Making prevention possible

To succeed, interventions must be targeted and they must be carried out in the right supportive environment. Close examination of the celebrated example of the "100% condom use" campaign in Thailand shows its success to have depended on its being part of a package: HIV prevention became part of Thailand's national sense of destiny, from the Prime Minister down. There was a nationwide debate on sexual mores, together with structural solutions such as regulation of the sex industry, intensive education, skills development and peer intervention with sex workers, and efforts targeting clients (5).

Likewise, in the Calcutta red-light district of Sonagachi the establishment of an autonomous, self- sustaining social movement built around the sex industry has succeeded in keeping HIV prevalence low, both among sex workers and within the general population (6). In contrast, in Mumbai, Maharastra, where many sex workers are bonded labourers, and sustained communitywide interventions have been lacking despite positive results from well-targeted interventions (7), HIV prevalence among sex workers rose steadily between 1987 and 1997 to the current level of over 70% (8). Similar attempts to target miners have shown that to increase the uptake and success of interventions, workers need to understand them in the social context of their work, recreation, families and communities.

Even in epidemics initially driven by the very specific practice of injecting drug use there is a simultaneous need for widely diffused intervention. For example, modelling based on the rapidly growing HIV epidemic in the Russian Federation shows that early implementation of harm reduction interventions for injecting drug users will have a substantial impact on the size and growth rate of the future epidemic. Equally, however, it is important to invest now in programmes that influence young people, given the relatively low age of injecting drug users, and the future spread of the epidemic, which will be mainly heterosexual.

Success requires a combination of prevention methods, then, aimed at behaviour patterns embedded in their social contexts. This applies both to groups especially exposed to risk and to the general population. In programmes for in-school youth, for example, the United Republic of Tanzania is in the process of scaling up its most successful school programmes by using a combination of peer and life skills education, school–parent AIDS committees to bring AIDS awareness into the community, and guardian programmes to counter the sexual harassment of girls (9). In the Mbeya region, also in Tanzania, falls in HIV incidence came through decade-long planning and donor involvement directed at building local capacity through a comprehensive approach combining services, education and political advocacy (10).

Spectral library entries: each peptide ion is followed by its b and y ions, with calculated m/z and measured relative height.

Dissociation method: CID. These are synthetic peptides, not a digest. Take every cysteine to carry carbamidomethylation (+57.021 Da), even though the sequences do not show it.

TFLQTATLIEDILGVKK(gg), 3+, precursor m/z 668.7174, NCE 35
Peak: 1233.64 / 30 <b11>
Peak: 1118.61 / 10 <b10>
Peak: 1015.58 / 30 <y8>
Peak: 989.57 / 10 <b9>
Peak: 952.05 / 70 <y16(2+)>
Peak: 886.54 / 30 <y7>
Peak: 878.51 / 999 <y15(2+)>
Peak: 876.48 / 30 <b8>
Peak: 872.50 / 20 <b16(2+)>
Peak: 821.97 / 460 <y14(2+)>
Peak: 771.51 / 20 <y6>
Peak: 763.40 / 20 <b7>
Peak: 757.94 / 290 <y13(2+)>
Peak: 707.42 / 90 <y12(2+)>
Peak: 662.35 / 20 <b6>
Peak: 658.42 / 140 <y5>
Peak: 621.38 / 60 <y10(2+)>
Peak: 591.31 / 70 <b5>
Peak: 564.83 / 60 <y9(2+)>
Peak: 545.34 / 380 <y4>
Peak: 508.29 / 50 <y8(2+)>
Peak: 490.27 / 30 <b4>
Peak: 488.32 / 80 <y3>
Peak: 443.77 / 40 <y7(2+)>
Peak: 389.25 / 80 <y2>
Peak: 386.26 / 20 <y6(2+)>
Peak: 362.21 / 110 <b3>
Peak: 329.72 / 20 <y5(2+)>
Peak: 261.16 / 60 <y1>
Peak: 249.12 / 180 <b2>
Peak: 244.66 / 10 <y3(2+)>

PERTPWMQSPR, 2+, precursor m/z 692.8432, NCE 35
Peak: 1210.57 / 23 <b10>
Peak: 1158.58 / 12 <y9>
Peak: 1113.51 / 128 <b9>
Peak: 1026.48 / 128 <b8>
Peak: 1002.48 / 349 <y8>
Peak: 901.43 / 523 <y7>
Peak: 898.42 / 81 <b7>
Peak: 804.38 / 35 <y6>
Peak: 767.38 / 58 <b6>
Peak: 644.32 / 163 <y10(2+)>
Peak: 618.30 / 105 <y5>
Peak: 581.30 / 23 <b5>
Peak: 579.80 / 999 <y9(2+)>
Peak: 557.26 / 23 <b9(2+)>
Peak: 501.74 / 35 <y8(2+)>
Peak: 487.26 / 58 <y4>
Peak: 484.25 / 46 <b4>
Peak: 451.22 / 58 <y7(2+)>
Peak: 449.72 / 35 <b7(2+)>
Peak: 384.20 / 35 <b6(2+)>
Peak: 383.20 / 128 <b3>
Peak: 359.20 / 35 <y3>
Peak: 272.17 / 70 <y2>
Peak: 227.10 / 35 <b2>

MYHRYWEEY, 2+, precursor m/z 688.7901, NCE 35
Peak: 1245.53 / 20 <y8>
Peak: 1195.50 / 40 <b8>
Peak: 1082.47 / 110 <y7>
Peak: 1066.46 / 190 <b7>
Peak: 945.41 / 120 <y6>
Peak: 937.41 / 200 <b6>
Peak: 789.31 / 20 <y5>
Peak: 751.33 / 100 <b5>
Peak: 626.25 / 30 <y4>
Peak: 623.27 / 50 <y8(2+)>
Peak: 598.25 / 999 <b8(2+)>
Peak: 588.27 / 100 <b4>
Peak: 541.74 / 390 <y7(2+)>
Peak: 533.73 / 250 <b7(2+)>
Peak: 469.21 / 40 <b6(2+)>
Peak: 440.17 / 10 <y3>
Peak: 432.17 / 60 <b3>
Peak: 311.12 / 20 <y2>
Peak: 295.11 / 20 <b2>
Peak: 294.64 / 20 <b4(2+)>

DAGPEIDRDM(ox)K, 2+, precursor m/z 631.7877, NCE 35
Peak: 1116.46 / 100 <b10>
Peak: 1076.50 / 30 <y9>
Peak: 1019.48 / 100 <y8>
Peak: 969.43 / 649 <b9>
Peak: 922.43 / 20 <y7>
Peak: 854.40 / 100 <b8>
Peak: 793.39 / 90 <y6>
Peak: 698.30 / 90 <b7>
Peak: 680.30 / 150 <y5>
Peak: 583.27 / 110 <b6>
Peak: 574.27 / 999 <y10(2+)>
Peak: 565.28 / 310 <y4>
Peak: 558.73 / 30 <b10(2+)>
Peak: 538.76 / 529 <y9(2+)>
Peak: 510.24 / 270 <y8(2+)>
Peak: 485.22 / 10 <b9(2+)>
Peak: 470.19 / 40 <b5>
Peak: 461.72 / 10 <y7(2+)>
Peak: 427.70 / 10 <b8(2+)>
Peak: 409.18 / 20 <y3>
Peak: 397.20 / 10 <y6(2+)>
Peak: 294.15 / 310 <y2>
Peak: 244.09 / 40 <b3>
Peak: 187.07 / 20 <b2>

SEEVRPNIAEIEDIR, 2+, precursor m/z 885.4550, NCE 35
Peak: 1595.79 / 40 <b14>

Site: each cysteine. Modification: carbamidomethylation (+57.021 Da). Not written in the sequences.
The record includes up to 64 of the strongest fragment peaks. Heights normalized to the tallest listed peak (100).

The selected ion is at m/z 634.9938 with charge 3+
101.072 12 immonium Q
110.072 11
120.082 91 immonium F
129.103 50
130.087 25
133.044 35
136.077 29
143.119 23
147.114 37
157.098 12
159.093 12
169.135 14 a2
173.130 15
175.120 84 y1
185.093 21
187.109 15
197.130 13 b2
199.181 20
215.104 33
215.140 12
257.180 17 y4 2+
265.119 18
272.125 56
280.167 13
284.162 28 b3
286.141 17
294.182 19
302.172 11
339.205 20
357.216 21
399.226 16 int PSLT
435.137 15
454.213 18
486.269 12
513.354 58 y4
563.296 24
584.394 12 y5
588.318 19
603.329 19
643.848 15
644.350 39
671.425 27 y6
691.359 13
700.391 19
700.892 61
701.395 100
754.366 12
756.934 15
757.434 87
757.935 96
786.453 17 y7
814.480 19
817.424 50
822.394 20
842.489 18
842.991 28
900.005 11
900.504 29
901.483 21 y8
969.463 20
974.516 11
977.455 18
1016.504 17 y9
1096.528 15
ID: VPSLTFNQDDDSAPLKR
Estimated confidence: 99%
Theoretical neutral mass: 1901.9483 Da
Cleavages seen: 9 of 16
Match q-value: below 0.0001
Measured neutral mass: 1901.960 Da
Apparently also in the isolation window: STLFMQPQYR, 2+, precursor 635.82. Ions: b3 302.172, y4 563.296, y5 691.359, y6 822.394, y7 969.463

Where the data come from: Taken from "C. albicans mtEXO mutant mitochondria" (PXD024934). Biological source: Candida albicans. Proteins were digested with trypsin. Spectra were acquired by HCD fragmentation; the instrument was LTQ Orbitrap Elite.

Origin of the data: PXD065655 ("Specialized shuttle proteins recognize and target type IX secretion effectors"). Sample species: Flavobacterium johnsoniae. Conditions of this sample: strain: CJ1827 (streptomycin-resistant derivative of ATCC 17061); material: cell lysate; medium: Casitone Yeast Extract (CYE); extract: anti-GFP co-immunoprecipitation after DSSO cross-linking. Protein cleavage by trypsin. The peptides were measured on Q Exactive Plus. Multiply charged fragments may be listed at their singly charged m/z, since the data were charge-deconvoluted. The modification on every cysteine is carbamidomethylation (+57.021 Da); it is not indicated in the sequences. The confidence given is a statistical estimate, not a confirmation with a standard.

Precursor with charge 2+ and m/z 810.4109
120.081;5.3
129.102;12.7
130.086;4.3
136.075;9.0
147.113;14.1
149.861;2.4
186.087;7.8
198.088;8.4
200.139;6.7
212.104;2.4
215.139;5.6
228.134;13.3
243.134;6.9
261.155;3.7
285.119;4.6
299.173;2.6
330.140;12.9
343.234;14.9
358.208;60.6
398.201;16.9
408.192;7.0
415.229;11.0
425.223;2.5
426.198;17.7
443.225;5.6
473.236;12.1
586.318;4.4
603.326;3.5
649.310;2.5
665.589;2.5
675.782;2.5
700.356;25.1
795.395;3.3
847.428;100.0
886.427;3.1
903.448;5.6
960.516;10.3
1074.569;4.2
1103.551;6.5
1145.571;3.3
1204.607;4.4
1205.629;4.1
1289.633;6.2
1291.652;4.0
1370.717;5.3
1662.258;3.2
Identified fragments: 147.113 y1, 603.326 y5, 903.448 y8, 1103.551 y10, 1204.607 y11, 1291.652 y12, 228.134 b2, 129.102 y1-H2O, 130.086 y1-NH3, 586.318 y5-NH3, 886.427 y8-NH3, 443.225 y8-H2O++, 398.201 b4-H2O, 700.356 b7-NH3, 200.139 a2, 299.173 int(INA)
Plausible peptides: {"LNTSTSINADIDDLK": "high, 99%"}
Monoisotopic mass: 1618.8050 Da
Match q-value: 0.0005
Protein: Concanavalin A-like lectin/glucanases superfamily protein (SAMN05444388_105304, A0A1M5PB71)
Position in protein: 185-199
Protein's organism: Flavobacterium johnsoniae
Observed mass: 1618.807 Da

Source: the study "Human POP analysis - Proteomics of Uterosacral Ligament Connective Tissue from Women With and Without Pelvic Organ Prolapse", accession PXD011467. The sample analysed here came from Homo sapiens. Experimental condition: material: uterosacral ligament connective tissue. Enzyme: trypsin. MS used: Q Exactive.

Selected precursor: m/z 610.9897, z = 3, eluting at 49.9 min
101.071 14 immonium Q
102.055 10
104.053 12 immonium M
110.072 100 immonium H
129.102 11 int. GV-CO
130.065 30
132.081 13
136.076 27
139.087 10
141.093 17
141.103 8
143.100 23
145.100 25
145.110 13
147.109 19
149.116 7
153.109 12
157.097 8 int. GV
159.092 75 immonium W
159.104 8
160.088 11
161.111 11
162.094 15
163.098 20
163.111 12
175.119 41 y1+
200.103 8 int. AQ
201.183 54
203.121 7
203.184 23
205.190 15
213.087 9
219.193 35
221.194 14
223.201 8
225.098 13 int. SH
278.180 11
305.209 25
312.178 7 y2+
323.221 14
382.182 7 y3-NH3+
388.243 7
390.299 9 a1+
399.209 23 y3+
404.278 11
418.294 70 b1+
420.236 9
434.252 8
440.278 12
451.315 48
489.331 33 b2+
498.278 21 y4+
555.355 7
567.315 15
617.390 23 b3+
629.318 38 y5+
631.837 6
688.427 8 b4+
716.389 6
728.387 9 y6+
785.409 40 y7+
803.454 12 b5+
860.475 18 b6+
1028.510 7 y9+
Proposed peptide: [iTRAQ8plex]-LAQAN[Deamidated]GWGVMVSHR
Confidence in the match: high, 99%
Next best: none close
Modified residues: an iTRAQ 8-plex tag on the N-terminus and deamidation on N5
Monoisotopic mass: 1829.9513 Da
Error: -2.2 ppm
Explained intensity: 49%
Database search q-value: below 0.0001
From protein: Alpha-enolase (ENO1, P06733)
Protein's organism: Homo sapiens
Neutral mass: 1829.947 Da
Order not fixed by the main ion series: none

Nowhere is the lesson of combining prevention efforts more crucial than in relation to young people. Young women and young men need to take joint responsibility for reducing the impact of AIDS on their lives. They have proved themselves capable of changing the course of the epidemic if they have the right knowledge and support. In every country where HIV transmission has been reduced, it has been among young people that the most spectacular reductions have occurred (see Box below).

Underlying the success of combination prevention are processes of social mobilization that enable communities to become autonomous actors in efforts against AIDS. A broad range of social levers must be used to support and empower community action. In some cases these include religious leadership. For example, an important factor in Senegal's success at keeping HIV prevalence low, contrary to much of the surrounding region, is the active involvement of religious leaders as part of a sustained effort at societywide mobilization (13).


Building synergies between prevention and care

The Declaration of Commitment adopted by the UN General Assembly recognized that "prevention, care, support and treatment for those infected and affected by HIV/AIDS are mutually reinforcing elements of an effective response" (2). Successful prevention and care build a common constituency for action.



In the North, where most people with HIV have access to the new classes and combinations of HIV antiretrovirals, mortality dropped sharply in 1996 and 1997. Attention shifted to the complex medical problem of adjusting drug combinations to stay one step ahead of a mutating drug-resistant virus, but progress on prevention fell behind. In nearly every high-income country, the past few years have seen the epidemic make inroads in poorer and more marginalized parts of society. Also, among gay men, once the champions of behaviour change, unsafe sex is on the rise, with a corresponding rise in HIV infection rates.